After the transition to the Ford administration, Scott was especially active in bringing together groups of Black leaders to meet with the new President. He remained in the Ford White House until October 1975 when he left to become Assistant Administrator for Africa at the Agency for International Development. Calhoun succeeded him as Assistant to the President for Minority Affairs.

The Scott Papers document his work in both White House positions, but contain only a small amount of material from his work with the Agency for International Development. His materials from the Office of Communications focus on relations with minority press and media outlets, especially his interactions with Black newspaper publishers. Also included are reports on an administration-wide communications review and a minority news dissemination plan for Cabinet departments.

Even while he was working in the Office of Communications, however, Scott's interests and activities ranged well beyond his media role. The collection contains significant files on such topics as minority business, minority contracts, Federal support for Black colleges, and attempts to appeal to Black voters in the 1972 election.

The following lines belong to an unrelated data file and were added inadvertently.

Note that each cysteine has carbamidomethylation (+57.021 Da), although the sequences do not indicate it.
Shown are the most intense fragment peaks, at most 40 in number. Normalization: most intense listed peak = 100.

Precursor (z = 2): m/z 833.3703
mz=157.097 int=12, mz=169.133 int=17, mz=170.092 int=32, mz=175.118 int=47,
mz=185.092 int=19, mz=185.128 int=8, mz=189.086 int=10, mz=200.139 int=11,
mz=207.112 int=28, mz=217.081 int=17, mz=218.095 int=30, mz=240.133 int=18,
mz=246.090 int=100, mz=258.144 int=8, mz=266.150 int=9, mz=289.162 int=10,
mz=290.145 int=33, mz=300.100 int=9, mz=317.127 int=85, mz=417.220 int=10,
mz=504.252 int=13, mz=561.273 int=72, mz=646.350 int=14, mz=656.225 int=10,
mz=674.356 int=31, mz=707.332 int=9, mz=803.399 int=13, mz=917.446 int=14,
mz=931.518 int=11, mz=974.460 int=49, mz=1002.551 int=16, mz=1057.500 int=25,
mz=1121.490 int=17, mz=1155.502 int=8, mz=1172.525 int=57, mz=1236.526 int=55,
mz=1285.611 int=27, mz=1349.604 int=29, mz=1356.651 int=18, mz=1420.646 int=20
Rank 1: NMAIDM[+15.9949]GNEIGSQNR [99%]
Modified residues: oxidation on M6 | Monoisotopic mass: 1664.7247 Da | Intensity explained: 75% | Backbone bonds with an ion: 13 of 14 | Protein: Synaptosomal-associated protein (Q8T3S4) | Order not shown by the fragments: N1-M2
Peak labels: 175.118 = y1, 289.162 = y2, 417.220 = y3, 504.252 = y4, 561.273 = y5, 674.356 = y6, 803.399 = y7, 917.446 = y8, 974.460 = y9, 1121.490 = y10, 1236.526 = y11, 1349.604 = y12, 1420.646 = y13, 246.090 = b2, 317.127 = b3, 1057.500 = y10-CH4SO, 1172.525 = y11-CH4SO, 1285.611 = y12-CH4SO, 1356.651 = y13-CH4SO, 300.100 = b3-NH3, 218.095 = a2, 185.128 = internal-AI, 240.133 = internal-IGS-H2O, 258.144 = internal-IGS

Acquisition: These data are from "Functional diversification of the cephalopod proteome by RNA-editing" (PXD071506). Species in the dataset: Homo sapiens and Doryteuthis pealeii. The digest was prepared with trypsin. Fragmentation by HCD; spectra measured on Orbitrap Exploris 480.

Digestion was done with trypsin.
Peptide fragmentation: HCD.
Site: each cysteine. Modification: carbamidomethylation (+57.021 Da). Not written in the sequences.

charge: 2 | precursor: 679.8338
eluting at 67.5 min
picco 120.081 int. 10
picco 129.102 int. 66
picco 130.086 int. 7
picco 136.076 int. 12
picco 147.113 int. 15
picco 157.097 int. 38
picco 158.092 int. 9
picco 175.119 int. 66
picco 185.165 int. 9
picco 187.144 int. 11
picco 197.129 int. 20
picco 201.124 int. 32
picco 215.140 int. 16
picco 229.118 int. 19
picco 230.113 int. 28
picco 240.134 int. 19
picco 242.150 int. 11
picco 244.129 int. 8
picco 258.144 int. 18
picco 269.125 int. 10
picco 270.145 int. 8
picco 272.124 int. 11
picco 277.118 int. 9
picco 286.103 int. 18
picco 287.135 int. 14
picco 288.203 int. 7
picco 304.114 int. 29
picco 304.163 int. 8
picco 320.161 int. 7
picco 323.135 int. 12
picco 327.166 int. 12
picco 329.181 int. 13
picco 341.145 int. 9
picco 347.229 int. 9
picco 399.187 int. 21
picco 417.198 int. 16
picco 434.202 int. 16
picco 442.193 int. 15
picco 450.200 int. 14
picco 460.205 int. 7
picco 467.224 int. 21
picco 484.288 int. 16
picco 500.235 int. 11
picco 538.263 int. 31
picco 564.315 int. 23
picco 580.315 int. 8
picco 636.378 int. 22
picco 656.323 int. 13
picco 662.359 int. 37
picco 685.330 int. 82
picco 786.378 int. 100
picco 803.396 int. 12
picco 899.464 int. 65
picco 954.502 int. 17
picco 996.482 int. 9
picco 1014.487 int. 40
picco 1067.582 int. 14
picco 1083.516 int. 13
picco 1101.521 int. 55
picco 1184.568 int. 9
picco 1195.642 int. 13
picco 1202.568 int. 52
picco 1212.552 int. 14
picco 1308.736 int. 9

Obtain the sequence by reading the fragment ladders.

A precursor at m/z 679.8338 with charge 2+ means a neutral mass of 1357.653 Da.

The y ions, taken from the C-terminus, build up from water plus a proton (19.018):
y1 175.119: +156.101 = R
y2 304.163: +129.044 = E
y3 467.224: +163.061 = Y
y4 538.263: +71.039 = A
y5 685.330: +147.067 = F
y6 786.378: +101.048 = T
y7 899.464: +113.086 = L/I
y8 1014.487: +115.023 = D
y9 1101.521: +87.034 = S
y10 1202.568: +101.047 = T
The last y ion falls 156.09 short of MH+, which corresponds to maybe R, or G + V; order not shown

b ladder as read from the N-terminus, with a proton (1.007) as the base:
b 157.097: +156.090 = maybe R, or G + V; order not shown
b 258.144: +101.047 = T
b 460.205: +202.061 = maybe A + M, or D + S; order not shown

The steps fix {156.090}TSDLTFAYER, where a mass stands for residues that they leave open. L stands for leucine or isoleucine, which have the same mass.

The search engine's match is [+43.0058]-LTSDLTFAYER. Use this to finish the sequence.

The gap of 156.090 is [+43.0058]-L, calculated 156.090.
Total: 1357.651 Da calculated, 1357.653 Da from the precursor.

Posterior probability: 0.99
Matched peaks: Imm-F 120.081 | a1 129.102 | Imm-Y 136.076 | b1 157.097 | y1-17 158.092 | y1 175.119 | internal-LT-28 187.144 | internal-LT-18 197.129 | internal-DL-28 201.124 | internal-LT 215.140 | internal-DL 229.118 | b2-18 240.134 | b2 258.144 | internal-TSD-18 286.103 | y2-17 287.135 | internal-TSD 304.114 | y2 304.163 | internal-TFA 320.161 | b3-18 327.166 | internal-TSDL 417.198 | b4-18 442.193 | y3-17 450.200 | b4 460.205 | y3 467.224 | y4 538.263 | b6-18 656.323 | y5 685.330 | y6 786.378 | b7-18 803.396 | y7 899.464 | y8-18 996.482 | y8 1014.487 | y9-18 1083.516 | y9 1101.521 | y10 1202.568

The collection contains numerous documents addressed to or written by Robert J. Brown, including some that date from before Scott joined the White House staff. It is unclear whether Brown turned these materials over to Scott in a batch upon his departure from the White House staff or just sent them piecemeal as Scott needed to see them.

Scott's folders dating from the period during which he served as Assistant to the President for Minority Affairs (1973-1975) are much broader in scope. As the highest-ranking Black official in the White House, he received contacts from many organizations and individuals seeking assistance, information, or meetings with government officials. Major topics include the administration's response to a drought in Africa, appointment of Blacks to positions in the administration, White House interactions with the Congressional Black Caucus and other Black organizations, Federal civil rights activities, equal employment opportunity, and minority business programs.